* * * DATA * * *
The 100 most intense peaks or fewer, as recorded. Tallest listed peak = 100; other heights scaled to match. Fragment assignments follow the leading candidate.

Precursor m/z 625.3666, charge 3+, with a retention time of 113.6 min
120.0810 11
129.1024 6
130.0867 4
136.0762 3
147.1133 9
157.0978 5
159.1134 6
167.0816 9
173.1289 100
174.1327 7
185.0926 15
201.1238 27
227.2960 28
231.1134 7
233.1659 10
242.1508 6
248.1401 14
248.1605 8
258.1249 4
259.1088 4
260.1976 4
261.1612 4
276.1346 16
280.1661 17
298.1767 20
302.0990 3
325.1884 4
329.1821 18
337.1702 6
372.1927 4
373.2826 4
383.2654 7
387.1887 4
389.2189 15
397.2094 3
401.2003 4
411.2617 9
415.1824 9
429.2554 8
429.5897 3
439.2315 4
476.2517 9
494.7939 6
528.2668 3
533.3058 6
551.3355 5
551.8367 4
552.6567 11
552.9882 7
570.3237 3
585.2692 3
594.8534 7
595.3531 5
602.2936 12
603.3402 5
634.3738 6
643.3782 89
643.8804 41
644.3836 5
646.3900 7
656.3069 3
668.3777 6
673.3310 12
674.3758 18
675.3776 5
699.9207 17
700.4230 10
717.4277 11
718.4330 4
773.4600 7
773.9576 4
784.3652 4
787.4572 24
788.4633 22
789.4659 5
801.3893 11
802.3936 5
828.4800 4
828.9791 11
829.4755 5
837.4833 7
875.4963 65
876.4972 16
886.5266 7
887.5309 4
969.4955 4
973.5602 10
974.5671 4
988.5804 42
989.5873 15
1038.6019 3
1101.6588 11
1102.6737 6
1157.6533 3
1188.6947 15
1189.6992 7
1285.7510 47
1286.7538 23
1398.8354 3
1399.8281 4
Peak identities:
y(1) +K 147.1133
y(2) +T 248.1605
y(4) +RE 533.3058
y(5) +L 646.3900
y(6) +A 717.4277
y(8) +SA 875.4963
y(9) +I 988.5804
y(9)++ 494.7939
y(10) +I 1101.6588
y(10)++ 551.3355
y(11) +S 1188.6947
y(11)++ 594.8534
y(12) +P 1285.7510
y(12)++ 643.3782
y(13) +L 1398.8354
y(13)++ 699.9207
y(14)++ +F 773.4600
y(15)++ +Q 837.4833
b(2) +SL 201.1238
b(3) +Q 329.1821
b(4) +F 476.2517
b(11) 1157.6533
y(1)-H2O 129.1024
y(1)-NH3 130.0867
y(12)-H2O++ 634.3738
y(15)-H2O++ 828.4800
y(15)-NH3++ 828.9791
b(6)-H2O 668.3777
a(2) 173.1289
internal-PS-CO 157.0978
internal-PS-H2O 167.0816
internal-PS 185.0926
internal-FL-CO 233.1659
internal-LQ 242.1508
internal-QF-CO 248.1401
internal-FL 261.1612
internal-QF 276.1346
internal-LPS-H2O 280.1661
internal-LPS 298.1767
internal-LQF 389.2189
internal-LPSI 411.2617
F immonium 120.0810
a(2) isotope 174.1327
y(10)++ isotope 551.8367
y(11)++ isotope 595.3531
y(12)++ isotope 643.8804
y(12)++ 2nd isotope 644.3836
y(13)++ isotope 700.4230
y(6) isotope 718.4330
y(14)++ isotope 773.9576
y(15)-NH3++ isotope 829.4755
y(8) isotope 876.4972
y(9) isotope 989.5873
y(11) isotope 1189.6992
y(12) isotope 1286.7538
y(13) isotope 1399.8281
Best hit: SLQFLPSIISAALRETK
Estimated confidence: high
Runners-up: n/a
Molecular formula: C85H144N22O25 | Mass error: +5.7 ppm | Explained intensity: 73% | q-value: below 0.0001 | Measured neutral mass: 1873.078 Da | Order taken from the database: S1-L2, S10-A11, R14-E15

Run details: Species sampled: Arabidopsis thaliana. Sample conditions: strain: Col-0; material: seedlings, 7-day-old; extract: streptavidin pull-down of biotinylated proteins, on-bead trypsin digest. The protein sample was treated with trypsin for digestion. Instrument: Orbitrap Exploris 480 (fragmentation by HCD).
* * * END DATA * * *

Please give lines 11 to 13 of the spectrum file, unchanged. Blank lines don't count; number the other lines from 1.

173.1289 100
174.1327 7
185.0926 15